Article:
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Reliability and validity of Arabic version of the brief international cognitive assessment for multiple sclerosis: Egyptian dialect

Abstract

Background

Given the diversity of multiple sclerosis (MS) symptoms including cognitive impairment in certain domains, the need to develop a rapid and at the same time thorough tool for cognitive assessment is mandatory and represents an unmet need in the clinical and research fields of MS. The Brief International Cognitive Assessment for MS (BICAMS) is a good and practical tool to achieve this mission but is not present in the Arabic language for Arabic speaking countries yet.

Objectives

To assess the reliability and validity of Arabic version of the BICAMS (Egyptian dialect).

Methods

Ninety Egyptian MS patients and 85 matched healthy controls underwent neuropsychological testing using the BICAMS Arabic version (Egyptian dialect) battery including the Symbol Digit Modality Test (SDMT), California Verbal Learning Test 2nd edition (CVLT-II), and revised Brief Visuospatial Retention Test- (BVRT-R). Test–retest data were obtained from MS patients 2 weeks after the initial assessment. Mean differences between both groups were assessed controlling for age, gender, and educational level.

Results

The MS patients scored significantly lower on the SDMT, CVLT-II, and BVMT-R tests compared to healthy controls (p<0.001). For MS patients’ group, intra-observer (test–retest) reliability was satisfactory for SDMT, CVLT-II total, and BVRT-R total with r values of 0.85, 0.61, and 0.68, respectively.

Conclusion

BICAMS Arabic version is a reliable and valid tool for cognitive assessment of Arabic speaking MS patients in different clinical and research settings.

Introduction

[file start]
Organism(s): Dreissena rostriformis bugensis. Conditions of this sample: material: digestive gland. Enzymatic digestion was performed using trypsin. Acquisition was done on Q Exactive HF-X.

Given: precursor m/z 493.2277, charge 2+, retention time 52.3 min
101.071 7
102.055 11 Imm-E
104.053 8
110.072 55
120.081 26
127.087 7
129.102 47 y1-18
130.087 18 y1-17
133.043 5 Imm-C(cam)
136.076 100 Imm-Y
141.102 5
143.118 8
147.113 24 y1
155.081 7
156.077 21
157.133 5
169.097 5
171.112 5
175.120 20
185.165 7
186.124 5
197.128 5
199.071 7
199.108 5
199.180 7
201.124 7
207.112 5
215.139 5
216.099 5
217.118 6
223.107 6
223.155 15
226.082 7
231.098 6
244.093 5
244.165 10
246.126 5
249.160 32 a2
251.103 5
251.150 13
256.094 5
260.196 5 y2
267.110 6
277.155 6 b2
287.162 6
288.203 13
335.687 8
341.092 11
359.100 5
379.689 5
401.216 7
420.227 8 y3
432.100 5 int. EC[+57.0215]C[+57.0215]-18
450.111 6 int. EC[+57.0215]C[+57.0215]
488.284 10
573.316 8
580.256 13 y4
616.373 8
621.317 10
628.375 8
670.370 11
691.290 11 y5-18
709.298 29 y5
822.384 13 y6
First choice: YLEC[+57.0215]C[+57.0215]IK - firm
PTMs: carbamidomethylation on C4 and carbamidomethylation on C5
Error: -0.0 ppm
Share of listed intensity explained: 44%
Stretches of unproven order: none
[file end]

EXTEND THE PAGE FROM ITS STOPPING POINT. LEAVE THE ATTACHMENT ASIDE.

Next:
Multiple sclerosis (MS) is a common neurological disease which causes physical, psychological, and cognitive disabilities. MS is associated with high rates of unemployment in Egypt [1], the prevalence of MS in Egypt has been shown to be 13.7/100,000 and 25/100,000 in two studies, respectively [2, 3], and so early assessment to manage factors that increase disability such as cognitive impairment is crucial. The burden of MS on the patients’ cognitive function [4] is well established; MS patients show greater impairments on tests of non-verbal intellectual ability, processing speed, and selective/focused attention, verbal-recall, and verbal fluency skills [5, 6]. Assessment of cognition in MS started late in the 1980s when Rao and colleagues started addressing information processing speed slowing in patients with MS. [7] Consequently, several cognitive batteries for MS patients were developed as “Brief Repeatable Battery (BRB) of Neuropsychological Tests,” [8] “MS Functional Composite” (MSFC), [4] “Minimal Assessment of Cognitive Function in MS” (MACFIMS), [9] “MS-Cog,” [10] and the National Institute of Neurological Disorders and Stroke (NINDS) has a series of recommended assessments across multiple clinical domains for several neurological diseases, called “Common Data Elements” (CDE) and MS standards [11]. Most recently, the “Brief International Cognitive Assessment for MS” (BICAMS) has been recommended [12, 13]. BICAMS is a validated test for detection of cognitive impairment in MS patients that can be completed by a neurologist. Symbol Digit Modalities Test (SDMT), [14] the five initial learning trials of the second edition of the California Verbal Learning Test (CVLT-II), [15] and the revised Brief Visuospatial retention Test (BVRT-R) [16] are well established psychometric tests and are of documented good face validity and consistent stimulus presentation.